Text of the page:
Apicoectomy is an oral surgery procedure during which the apex of the tooth root is removed.

The procedure is carried out in local anaesthesia thus being painless, while recovery is short with anti-inflammatory and antibiotics being prescribed.

Pulpitis is an inflammatory process of the dental pulp, sometimes referred to as “inflammation of the dental nerve”. Treating pulpitis requires the tooth to be devitalised, i.e. root canal treatment to be performed. It is usually conducted in local anaesthesia by practicing a small hole in the tooth so to reach the canal and the damaged pulp, which is then removed. The canal is cleaned and enlarged with precision instruments and afterwards filled and sealed. The tooth is then closed with a temporary or definitive filling.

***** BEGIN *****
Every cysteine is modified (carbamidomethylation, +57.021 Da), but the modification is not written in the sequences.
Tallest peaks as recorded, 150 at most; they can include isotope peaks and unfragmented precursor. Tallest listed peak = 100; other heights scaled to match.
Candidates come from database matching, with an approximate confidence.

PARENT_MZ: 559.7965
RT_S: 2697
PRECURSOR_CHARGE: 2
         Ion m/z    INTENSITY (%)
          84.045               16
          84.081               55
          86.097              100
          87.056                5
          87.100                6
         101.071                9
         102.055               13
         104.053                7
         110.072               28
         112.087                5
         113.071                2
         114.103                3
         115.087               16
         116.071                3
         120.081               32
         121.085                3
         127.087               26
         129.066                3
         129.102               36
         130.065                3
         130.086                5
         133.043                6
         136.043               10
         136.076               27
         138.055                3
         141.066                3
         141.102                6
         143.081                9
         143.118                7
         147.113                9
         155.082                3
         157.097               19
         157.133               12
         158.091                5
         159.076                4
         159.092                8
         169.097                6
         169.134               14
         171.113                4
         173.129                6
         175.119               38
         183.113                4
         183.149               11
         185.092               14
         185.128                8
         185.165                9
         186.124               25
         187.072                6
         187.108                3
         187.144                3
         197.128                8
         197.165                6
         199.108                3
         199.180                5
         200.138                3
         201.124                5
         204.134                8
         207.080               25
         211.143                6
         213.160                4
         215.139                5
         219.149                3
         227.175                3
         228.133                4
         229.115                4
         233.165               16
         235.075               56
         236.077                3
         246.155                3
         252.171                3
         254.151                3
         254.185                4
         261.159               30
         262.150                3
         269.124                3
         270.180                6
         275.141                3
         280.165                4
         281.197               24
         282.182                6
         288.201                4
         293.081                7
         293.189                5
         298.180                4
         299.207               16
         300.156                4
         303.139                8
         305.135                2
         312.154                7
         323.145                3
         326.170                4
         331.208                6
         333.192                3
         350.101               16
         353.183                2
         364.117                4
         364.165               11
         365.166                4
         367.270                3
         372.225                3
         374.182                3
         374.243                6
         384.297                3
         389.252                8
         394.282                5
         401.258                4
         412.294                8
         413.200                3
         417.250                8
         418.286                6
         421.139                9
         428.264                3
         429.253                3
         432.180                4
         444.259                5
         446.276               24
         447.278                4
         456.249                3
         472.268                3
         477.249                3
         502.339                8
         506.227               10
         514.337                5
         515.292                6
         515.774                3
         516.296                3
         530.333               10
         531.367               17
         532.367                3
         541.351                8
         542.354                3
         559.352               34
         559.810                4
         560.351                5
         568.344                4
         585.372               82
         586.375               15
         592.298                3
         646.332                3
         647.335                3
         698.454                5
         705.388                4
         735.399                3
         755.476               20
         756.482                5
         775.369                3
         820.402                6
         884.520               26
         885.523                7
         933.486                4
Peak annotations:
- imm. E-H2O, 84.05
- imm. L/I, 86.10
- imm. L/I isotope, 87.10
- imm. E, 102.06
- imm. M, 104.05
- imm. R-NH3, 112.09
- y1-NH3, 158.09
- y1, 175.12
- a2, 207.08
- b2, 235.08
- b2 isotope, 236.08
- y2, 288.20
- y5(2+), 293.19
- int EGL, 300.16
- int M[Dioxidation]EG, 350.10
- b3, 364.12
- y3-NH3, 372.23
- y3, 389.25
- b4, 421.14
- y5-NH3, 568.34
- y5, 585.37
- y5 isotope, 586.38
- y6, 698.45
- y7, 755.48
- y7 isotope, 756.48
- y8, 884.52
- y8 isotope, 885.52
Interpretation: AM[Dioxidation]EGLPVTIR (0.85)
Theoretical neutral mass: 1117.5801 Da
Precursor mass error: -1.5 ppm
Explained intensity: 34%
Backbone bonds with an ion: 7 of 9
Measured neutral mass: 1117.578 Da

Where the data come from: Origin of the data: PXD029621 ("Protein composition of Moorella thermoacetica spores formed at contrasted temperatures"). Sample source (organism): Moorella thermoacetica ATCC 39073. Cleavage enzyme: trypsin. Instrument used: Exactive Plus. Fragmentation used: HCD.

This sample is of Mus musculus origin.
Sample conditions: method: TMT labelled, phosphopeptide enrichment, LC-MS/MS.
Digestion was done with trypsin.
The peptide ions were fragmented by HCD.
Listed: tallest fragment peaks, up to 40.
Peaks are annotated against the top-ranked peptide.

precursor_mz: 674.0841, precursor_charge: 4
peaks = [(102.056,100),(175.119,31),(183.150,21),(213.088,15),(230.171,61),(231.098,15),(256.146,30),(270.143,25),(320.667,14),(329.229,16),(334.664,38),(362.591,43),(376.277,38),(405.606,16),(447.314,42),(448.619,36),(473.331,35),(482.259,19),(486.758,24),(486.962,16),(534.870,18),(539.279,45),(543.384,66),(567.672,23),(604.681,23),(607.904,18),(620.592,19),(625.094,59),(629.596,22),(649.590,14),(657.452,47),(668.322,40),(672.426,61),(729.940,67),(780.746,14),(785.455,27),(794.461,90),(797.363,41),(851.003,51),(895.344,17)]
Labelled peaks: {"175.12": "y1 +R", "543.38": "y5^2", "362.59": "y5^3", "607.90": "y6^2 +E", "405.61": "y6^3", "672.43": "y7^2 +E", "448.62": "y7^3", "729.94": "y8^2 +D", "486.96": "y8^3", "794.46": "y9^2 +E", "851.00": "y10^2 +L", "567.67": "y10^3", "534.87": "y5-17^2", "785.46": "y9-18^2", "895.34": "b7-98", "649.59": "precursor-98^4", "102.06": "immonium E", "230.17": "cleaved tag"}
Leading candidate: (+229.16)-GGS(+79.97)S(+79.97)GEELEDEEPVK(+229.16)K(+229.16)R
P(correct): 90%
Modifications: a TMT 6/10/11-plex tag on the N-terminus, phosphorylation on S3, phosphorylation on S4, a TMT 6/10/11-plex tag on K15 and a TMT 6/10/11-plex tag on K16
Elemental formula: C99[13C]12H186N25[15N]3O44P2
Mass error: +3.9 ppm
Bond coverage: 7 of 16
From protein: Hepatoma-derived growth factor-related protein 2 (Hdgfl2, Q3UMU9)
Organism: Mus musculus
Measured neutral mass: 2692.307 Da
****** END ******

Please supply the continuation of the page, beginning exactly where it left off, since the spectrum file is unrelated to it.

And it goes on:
Root canal cleaning can sometimes be difficult, or even impossible, due to narrow and/or curvy canals.

If the first treatment fails, the afore-mentioned process is repeated, i.e. a revision of the filling is performed. Apicoectomy is usually proposed to patients as the last resort for saving the tooth.

Apicoectomy is also used in cases of granuloma, cists or dental abscess.

How the treatment works?

the doctor performs an incision directly on the gum, so to completely expose the root and remove the infected tissue

if necessary, i.e. if the damage to the bone is severe, artificial bone and membrane are used

Apicoectomy can be performed on both front and back teeth, but it is not advised in cases of with short roots or mobile teeth. An important factor is also the number of roots, in fact, the less are the roots the higher are the chances of a successful treatment.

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